When the old owners went into foreclosure, their mortgage holder, CW Capital, began looking for buyers. Tenants immediately worried that ay new owners would step up evictions. Sensing an opportunity to step in and preserve a large stock of rent-regulated housing at a time when the de Blasio administration had promised to build or preserve 200,000 affordable units, the mayor stepped in to cut a deal: As part of its $5.3 billion purchase of the property, Blackstone agreed to a separate agreement with the city to keep 5,000 of the roughly 11,200 units affordable for a 20-year-span ending in 2035—the biggest housing preservation deal of its kind.

Even at the time, some treated the deal skeptically, asking whether the money could have been better spent on targeting lower-income tenants and whether the income limits were sufficient; 90 percent of the protected units were designated for households earning up to 165 percent of the Area Median Income, which at the time came out to about $128,000 for a family of three.

"The mayor's move was driven by a policy of showing that you can get more units," says Tom Angotti, professor emeritus at Hunter College's Urban Policy and Planning and the CUNY Graduate Center. While the middle-class enclave, where more than half of the units rent at market rates, "was not really the most needy of housing developments," he says, it was hard to pass up a 5,000-unit deal.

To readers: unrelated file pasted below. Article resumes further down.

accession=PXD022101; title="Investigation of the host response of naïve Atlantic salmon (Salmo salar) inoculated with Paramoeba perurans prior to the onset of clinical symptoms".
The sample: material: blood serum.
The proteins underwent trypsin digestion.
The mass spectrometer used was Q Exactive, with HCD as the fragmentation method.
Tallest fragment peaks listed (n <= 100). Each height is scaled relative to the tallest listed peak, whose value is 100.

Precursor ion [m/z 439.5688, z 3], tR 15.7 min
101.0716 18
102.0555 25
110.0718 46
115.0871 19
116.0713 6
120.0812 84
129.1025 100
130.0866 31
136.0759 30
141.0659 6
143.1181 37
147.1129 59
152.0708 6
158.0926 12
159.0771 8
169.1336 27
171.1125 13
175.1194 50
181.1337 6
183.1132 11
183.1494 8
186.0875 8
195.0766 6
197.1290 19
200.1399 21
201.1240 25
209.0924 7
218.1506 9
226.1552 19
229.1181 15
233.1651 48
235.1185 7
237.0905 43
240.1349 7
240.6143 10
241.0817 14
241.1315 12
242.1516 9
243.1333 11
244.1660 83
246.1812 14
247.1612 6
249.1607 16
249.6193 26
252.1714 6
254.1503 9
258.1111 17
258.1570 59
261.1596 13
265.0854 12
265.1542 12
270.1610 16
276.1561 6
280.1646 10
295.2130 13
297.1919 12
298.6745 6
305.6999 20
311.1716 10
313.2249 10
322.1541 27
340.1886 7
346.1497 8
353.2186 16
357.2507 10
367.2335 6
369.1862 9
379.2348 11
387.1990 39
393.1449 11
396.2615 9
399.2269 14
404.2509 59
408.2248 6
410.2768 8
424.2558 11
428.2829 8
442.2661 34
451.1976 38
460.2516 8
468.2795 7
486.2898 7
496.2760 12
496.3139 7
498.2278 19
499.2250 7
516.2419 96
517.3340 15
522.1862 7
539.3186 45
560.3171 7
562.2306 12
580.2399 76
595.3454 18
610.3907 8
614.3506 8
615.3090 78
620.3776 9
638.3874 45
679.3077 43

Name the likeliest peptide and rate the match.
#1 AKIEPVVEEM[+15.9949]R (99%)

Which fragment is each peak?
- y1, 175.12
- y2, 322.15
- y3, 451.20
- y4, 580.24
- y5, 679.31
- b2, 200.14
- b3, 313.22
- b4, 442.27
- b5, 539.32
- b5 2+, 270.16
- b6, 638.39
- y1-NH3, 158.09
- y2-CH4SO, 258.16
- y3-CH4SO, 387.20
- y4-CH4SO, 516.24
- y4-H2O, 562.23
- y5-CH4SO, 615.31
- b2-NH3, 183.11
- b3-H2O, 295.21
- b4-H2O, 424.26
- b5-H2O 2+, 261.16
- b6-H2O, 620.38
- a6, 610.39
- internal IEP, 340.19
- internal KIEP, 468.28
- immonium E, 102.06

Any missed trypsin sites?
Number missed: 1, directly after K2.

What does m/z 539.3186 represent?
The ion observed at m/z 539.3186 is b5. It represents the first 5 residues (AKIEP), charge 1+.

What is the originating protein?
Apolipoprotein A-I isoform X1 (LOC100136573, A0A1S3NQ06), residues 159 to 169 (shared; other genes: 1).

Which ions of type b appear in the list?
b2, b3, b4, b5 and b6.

"Stuy Town could deliver numbers that sounded good," says Angotti. "I think it was an easy political decision."

Moreover, the IBO 2018 report concluded that the city had exaggerated the deal's impact. According to its analysis, nearly two-thirds of the 5,000 units the city said it was preserving were protected anyway, thanks to a 2015 amendment in the rent laws that raised the deregulation threshold, and to the relatively low rate of turnover at the complex, both of which would have made it harder for any new owner to deregulate apartments as quickly. As a result, the IBO estimated that only 1,800 units of the 5,000 units City Hall took credit for protecting would have ended up deregulated in the absence of the mayor's $220 million deal.

Susan Steinberg, the president of the Stuy Town Tenants Association, defends the city's deal, saying it failed to take into account the harassment tactics the previous owner had applied. Tenants who were up for lease renewals would promptly be sent eviction notices for reasons such as having a second address turn up on their credit report. "It was a real terror," she says.

But she adds, "We're not looking back. We're looking ahead."

The mayor's officer did not immediately respond to an inquiry about the Stuy Town deal. A spokesperson for the city’s Department of Housing Preservation and Development declined to comment, saying that agency staff were “still analyzing the potential impact of the legislation on current and future deals and can’t speak to it at this time.” A spokesperson for Blackstone did not immediately respond to a request for comment.